And again, Jesus has a purpose in mind for the miracle He is praying for, and he expands on it here: “…that the world may know that You have sent Me, and have loved them as you have loved Me.”  Not only will the world see the sign and know that Jesus is who He says He is; our visible unity will also be a sign to them that God loves us, just as He loved Jesus.

Knowing this, they will want to be a part of us, the people on whom God pours out His love.  What a witness it would be!  What a witness it is, on those rare occasions when it happens to some degree!

The key to it all is “in Us” in verse 21.  This is a miracle from top to bottom, and none of it is going to work if we are not united to the Trinity.  Only by being in the Father and the Son will we be able to unite with each other.

Conversely, if we find ourselves unable to unite with each other, what does that say about our relationship with the Father and the Son?


Gordon Clark Refuted in Three Sentences

22 January 2011

Faith is trust/reliance/persuasion/belief — frame it how you will — in something which one holds to be truth.  All faith is propositional only if all truth is propositional.  But John 14:6 has already shown us that this is not true.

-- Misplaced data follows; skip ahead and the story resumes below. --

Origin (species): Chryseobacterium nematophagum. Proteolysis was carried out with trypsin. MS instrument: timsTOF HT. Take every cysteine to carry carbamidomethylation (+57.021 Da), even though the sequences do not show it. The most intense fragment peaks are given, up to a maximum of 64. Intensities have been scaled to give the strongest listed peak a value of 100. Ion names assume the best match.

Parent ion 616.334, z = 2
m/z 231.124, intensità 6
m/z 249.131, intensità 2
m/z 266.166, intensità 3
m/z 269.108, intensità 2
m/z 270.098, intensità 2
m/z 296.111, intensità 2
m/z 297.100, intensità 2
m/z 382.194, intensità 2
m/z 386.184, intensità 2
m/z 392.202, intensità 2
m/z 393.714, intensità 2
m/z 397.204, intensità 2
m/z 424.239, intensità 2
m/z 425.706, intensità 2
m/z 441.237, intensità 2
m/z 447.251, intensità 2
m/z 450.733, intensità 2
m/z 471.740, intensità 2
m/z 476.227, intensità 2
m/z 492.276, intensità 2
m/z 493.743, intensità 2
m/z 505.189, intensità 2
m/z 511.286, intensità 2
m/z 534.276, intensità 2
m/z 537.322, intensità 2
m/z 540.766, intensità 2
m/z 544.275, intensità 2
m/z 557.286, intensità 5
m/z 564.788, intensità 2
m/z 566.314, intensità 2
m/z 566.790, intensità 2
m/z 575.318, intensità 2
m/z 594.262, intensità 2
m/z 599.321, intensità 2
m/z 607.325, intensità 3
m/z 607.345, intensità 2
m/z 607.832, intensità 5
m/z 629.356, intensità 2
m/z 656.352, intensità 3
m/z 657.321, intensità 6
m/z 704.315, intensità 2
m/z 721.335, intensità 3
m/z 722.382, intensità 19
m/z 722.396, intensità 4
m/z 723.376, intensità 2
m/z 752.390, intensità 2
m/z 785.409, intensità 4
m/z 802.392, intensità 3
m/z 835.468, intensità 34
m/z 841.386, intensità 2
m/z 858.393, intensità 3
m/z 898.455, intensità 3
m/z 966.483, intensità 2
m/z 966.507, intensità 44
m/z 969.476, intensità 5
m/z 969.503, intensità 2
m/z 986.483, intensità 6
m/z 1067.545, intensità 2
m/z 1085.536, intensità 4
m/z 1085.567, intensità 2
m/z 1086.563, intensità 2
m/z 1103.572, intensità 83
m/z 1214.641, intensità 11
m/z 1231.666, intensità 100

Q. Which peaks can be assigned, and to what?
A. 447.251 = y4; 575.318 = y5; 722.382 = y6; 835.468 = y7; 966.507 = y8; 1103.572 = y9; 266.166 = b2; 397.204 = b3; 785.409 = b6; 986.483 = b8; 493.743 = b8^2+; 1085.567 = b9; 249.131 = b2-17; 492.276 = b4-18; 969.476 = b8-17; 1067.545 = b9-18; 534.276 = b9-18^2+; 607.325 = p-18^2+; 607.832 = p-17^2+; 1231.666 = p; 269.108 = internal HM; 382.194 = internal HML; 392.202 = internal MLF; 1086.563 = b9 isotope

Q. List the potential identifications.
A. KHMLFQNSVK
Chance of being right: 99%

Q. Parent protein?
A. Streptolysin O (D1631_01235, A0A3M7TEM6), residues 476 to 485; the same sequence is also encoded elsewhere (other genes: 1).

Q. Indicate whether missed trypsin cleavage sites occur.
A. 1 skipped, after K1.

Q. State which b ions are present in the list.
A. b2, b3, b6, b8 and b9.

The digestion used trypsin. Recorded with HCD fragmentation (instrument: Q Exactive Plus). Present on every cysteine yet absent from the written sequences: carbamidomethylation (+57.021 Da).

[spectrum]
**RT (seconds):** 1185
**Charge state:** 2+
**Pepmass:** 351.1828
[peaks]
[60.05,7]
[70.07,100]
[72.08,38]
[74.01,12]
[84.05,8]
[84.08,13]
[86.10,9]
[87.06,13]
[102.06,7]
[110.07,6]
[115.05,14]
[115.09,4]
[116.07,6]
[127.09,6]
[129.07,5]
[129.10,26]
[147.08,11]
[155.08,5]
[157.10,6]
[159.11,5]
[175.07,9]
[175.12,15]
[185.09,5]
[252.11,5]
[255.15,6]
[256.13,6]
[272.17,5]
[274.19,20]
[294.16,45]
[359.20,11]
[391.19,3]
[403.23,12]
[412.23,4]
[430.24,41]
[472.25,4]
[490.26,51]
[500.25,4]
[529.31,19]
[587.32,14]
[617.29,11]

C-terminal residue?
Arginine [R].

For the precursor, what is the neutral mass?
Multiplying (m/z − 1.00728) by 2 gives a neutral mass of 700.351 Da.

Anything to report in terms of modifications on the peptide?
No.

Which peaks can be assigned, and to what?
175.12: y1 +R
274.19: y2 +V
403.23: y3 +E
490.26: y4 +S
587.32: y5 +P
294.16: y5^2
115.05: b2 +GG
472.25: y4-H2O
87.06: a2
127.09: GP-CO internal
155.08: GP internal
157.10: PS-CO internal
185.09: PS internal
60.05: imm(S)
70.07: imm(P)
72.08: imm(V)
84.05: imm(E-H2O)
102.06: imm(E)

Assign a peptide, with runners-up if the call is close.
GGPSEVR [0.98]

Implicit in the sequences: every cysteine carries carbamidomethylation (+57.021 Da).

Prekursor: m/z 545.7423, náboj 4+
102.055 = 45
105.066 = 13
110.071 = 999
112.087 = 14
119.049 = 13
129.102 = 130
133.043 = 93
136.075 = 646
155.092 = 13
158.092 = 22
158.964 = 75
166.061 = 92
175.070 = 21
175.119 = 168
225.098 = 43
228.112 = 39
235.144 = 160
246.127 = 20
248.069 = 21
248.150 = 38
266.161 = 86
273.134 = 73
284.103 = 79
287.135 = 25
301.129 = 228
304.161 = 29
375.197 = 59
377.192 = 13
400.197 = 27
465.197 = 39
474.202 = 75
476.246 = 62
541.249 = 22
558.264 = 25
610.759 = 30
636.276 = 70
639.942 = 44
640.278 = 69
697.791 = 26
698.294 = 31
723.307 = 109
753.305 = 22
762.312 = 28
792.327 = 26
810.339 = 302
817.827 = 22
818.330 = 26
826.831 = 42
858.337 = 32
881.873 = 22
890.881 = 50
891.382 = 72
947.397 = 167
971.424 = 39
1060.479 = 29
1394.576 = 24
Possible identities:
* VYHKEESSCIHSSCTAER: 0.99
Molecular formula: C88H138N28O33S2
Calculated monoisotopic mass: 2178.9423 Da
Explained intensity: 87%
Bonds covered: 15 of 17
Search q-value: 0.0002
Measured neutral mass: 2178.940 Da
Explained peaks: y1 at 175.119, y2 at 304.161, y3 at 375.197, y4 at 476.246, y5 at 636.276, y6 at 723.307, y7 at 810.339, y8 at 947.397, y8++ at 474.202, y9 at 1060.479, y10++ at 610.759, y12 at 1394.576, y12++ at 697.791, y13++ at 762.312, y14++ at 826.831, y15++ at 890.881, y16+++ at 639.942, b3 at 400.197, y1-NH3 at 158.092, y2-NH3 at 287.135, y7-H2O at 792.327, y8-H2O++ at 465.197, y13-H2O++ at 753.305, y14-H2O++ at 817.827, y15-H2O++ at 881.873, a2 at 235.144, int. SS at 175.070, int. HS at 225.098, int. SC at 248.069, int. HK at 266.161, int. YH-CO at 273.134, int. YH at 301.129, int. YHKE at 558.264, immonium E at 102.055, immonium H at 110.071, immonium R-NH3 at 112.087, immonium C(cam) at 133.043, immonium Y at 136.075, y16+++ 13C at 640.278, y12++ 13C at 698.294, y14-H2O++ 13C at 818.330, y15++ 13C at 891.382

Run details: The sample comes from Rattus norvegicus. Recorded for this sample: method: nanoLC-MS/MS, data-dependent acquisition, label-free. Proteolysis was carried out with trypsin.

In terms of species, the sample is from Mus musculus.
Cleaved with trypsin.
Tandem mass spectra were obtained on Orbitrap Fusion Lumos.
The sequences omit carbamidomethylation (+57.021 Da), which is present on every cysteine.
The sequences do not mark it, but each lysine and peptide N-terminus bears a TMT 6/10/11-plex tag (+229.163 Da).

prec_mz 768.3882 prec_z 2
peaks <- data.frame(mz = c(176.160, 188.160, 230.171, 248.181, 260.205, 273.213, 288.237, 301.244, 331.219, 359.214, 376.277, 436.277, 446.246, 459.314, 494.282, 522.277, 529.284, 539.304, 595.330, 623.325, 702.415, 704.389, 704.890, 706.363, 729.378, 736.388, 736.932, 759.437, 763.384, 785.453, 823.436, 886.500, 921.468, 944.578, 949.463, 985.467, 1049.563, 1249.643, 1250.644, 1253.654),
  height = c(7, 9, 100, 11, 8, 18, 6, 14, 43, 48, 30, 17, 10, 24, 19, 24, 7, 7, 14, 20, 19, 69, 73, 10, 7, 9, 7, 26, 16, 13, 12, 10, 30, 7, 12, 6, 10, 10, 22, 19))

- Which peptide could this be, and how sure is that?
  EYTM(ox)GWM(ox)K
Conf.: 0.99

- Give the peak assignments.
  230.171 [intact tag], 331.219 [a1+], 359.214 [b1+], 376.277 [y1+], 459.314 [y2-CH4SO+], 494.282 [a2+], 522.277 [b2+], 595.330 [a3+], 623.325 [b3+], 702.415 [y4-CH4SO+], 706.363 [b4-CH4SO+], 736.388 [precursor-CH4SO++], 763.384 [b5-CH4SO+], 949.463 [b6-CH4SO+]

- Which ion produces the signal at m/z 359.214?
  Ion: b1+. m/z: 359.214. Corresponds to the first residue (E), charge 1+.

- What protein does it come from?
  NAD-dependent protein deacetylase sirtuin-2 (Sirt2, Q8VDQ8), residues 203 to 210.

Father Hatred and the Loss of Beauty in Worship

9 January 2011

Beauty is hard work.  Being good enough to produce something like Handel’s Messiah requires years of training, apprenticeship, and dedication.  The actual creation of it requires a great deal of work.  And even all that is not enough — schooling and hard work can’t put in what God left out.  If the talent isn’t there, then there will be no great work of art, no matter how dedicated the artist might be.